Specialist deterrent chemoreceptors enable Pieris caterpillars to discriminate between chemically different deterrents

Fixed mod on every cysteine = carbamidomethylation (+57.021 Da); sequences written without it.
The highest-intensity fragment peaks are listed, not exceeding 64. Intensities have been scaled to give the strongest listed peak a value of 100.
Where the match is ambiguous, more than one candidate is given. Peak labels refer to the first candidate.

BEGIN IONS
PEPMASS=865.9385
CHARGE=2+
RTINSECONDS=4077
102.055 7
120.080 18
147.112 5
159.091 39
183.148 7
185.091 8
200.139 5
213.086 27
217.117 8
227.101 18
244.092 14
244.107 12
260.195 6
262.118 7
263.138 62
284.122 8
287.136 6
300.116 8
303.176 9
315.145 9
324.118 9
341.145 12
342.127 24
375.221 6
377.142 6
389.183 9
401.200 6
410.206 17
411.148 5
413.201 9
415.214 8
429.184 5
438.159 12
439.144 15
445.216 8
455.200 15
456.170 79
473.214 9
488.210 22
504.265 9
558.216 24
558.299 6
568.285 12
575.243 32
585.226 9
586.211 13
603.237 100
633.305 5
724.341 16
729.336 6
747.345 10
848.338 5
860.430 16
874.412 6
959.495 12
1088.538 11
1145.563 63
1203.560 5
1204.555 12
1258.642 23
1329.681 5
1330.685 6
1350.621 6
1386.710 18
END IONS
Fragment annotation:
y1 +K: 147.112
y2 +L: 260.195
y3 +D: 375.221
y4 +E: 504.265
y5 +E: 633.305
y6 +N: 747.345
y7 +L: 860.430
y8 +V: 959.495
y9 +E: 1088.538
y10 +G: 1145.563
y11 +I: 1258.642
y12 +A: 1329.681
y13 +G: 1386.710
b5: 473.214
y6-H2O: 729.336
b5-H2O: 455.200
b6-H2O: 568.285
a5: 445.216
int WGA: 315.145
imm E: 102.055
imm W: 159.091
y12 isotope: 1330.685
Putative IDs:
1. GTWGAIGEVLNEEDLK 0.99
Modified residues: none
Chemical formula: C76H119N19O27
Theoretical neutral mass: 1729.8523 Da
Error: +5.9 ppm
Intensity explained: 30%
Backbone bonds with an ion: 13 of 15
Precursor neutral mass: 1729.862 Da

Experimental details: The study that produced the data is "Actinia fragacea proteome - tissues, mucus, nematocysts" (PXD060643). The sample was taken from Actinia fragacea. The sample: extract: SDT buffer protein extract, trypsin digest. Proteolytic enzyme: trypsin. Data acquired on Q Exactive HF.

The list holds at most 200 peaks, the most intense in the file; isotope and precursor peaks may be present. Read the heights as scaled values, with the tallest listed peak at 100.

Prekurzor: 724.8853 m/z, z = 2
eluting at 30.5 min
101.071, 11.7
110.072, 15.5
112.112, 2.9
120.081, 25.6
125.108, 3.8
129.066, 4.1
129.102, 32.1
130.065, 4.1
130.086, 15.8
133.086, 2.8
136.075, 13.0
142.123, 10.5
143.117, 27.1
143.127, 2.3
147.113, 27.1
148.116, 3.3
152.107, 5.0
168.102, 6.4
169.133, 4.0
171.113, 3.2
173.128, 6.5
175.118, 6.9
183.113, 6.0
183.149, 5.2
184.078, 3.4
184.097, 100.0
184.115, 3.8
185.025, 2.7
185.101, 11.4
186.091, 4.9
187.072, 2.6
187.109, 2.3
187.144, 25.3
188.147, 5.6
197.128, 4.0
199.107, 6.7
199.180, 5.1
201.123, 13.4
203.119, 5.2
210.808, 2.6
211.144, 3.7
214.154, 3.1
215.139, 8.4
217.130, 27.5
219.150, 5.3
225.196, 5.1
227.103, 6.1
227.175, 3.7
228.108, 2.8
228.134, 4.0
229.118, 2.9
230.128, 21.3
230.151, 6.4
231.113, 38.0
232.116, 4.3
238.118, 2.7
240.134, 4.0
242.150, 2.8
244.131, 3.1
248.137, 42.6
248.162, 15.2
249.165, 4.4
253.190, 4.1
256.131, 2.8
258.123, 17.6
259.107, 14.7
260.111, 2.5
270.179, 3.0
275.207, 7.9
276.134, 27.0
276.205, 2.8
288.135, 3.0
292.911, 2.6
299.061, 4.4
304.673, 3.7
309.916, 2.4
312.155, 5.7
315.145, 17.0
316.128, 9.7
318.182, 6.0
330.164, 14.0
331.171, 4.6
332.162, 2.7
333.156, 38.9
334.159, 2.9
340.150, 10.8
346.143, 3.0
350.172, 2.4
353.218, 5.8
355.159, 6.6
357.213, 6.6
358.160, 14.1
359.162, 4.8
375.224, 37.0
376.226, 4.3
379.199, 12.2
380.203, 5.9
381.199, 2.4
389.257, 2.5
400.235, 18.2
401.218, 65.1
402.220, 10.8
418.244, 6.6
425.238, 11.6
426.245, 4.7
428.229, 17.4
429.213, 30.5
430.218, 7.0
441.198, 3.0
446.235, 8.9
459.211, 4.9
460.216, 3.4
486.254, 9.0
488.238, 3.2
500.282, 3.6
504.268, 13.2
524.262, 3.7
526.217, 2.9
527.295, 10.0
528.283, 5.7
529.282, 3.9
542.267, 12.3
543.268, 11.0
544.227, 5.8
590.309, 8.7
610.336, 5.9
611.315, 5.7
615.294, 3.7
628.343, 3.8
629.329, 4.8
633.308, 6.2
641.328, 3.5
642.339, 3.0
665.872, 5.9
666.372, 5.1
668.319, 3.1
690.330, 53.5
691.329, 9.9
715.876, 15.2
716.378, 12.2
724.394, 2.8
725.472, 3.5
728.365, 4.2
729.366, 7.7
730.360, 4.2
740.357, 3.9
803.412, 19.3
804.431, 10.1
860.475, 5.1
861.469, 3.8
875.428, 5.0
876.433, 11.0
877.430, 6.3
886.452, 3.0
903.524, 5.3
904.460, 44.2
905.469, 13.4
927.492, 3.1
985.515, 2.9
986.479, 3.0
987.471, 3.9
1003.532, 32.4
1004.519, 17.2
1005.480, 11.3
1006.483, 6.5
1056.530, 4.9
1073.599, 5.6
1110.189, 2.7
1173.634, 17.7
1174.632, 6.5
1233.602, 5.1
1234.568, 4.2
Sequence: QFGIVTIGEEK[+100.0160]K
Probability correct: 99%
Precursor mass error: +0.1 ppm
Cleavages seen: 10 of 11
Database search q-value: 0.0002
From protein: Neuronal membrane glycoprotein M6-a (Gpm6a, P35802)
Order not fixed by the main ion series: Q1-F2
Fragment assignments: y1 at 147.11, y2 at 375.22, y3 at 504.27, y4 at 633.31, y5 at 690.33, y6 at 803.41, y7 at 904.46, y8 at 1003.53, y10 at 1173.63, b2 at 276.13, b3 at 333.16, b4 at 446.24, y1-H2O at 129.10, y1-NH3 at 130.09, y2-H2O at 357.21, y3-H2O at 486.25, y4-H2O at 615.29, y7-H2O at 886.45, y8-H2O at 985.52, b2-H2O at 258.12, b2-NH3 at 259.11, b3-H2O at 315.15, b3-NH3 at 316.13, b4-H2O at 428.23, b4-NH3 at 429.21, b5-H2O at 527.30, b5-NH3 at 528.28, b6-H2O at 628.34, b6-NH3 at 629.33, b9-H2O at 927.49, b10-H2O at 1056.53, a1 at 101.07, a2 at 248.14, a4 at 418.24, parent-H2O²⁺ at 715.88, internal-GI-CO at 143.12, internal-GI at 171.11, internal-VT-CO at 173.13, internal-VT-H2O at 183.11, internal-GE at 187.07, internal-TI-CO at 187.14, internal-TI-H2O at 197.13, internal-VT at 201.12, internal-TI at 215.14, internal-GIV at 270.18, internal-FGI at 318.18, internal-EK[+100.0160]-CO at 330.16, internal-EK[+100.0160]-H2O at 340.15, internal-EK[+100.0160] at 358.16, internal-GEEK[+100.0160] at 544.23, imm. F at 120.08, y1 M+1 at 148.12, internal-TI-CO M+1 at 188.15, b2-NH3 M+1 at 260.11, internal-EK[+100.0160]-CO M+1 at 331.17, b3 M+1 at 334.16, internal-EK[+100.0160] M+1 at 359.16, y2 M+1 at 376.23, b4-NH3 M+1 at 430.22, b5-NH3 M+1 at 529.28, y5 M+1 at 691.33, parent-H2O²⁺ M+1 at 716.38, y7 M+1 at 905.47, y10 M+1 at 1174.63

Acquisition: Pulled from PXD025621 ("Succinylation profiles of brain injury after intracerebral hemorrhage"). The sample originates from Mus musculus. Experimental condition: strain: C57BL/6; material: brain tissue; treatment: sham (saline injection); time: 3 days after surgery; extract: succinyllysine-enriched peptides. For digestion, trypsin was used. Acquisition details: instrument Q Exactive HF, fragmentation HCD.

Pieris butterflies (Lepidoptera: Pieridae) are specialist herbivores of cruciferous plants. They exploit glucosinolates, secondary plant metabolites chemotaxonomically characteristic for this plant family, as token stimuli. In addition to particular glucosinolates, some genera of the Cruciferae contain cardenolides, steroidal allelochemicals that act as potent feeding and oviposition deterrents to several Pieris species. We investigated the sensory mechanisms by which these compounds are perceived in larvae. Pieris caterpillars and many other lepidopterous species are endowed with so-called generalist deterrent receptors, that respond to a broad spectrum of secondary plant substances. In Pieris caterpillars we found a second type of deterrent chemoreceptor in maxillary styloconic taste sensilla. This neuron is very sensitive to cardenolides (threshold 0.1–0.3 μM). The generalist deterrent receptor also responds to these substances but its threshold lies at 50–100× higher concentrations. In behavioural preference experiments Pieris brassicae L. caterpillars preferred cardenolide-treated cabbage leaf discs when confronted with a choice between them and a deterrent substance that does not occur in the Brassicaceae. The cardenolides acted as potent deterrents when offered against untreated cabbage leaf discs. This demonstrates that the balance of activity elicited in the two types of deterrent chemoreceptors determines the behavioural decision.